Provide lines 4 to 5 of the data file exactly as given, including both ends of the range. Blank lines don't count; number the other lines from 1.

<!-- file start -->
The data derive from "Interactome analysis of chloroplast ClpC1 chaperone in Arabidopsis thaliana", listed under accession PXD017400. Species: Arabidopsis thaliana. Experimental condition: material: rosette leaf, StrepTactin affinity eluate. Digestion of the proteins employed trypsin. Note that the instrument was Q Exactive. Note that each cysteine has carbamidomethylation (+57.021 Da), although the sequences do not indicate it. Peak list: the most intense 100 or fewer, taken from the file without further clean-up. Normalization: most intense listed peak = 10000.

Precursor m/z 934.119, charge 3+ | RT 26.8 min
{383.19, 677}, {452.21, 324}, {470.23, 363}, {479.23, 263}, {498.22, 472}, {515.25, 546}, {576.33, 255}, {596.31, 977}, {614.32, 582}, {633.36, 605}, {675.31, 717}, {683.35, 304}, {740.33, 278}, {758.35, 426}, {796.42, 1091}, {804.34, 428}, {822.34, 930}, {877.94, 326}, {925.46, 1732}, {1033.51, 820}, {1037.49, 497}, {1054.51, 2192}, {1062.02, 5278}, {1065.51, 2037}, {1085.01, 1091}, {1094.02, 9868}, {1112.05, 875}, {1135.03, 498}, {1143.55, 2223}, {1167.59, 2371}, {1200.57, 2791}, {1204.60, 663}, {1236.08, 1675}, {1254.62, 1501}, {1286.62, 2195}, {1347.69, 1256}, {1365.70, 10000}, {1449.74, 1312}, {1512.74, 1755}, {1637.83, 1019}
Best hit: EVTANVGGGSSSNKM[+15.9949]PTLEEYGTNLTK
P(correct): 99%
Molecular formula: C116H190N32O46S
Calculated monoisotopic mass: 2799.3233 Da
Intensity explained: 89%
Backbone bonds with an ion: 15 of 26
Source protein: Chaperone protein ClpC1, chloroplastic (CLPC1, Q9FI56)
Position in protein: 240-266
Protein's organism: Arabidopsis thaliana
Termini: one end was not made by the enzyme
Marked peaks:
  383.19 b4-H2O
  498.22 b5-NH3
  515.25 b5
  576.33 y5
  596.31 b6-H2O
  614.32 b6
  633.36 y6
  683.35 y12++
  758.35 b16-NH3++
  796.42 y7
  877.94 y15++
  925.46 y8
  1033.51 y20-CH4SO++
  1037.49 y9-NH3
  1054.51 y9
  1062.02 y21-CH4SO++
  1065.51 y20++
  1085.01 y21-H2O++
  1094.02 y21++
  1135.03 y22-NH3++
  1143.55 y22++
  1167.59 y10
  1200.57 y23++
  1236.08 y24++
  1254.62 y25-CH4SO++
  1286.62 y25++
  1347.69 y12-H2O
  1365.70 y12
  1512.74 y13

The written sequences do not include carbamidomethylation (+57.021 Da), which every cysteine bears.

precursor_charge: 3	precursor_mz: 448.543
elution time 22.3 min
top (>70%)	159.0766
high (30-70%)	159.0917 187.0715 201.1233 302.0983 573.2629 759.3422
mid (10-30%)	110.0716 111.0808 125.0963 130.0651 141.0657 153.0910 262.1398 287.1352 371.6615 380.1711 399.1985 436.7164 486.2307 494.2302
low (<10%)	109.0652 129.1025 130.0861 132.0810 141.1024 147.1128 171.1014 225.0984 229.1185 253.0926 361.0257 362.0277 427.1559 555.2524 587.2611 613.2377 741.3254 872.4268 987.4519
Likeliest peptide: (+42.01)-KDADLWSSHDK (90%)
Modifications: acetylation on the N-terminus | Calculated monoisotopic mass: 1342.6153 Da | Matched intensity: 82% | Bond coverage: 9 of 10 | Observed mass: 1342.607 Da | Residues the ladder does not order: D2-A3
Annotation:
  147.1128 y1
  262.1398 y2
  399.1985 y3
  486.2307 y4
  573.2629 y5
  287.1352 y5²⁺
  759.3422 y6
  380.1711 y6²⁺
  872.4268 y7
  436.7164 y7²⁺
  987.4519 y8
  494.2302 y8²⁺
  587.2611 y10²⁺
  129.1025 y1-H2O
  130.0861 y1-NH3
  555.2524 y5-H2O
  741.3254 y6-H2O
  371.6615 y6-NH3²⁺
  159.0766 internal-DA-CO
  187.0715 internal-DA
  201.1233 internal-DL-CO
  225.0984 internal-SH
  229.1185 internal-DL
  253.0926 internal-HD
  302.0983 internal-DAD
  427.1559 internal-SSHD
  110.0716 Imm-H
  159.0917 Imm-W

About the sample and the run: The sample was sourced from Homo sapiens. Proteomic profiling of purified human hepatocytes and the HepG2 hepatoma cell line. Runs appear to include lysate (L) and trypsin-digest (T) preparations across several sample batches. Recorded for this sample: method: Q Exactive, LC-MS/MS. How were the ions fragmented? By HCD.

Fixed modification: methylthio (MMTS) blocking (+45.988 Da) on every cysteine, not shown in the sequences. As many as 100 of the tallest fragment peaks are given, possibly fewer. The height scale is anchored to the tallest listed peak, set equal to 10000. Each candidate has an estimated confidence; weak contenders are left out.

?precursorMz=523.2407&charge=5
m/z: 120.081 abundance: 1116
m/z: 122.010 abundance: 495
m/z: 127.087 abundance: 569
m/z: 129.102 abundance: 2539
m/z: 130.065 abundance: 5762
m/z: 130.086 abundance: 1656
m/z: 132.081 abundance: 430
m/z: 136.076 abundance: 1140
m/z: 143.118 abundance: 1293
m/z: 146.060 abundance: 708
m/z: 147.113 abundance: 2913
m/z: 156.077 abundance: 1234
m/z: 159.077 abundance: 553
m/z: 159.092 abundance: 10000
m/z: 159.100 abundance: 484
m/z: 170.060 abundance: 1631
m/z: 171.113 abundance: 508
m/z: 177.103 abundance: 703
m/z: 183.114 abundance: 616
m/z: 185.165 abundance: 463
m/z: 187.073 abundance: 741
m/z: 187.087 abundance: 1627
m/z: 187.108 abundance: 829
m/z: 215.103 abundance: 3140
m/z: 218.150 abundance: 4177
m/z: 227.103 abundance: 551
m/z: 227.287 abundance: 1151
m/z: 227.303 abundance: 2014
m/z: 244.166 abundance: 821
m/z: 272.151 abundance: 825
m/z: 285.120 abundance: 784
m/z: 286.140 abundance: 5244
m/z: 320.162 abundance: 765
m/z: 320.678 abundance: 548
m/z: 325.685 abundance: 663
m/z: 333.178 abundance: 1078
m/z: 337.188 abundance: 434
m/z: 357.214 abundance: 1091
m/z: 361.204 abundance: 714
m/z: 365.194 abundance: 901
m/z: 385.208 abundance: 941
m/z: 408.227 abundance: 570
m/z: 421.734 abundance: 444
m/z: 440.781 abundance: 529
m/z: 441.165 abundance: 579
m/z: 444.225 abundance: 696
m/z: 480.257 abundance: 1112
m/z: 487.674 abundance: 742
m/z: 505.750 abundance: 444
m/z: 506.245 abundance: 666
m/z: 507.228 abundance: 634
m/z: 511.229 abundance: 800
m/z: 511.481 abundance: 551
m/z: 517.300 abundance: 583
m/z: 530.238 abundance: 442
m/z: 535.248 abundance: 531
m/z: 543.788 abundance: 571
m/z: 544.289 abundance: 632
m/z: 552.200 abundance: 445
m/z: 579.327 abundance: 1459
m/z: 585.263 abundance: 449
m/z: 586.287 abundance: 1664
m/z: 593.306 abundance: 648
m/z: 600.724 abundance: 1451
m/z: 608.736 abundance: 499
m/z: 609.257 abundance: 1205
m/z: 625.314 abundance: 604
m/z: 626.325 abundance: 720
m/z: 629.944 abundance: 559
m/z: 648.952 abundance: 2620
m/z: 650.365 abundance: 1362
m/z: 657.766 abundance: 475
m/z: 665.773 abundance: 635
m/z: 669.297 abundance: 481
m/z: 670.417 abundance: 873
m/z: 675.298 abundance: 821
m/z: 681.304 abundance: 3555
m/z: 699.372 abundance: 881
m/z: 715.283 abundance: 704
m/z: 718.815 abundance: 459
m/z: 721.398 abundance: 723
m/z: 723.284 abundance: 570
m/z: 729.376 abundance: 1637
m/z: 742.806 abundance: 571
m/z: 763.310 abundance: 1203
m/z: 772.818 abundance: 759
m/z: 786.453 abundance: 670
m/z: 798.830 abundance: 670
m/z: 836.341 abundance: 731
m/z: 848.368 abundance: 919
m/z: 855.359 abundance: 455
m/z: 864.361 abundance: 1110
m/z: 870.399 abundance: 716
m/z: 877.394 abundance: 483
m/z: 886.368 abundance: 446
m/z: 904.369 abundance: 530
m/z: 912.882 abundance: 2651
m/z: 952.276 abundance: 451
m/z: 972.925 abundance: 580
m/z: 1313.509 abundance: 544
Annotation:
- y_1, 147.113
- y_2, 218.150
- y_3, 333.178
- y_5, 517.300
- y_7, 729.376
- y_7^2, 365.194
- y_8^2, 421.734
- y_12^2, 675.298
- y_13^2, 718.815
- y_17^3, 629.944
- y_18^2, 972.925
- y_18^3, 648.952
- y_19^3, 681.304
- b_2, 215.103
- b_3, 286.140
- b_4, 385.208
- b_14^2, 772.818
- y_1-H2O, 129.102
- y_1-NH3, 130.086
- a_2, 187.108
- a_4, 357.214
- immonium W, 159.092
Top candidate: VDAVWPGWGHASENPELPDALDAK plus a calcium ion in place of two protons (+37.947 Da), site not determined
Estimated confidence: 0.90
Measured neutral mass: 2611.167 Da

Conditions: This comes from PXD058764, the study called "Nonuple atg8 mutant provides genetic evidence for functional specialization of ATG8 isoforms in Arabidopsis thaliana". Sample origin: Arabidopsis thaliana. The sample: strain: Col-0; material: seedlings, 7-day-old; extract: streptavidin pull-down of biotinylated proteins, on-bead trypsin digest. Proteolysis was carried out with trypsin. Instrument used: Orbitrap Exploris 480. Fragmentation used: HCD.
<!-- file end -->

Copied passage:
Best hit: EVTANVGGGSSSNKM[+15.9949]PTLEEYGTNLTK
P(correct): 99%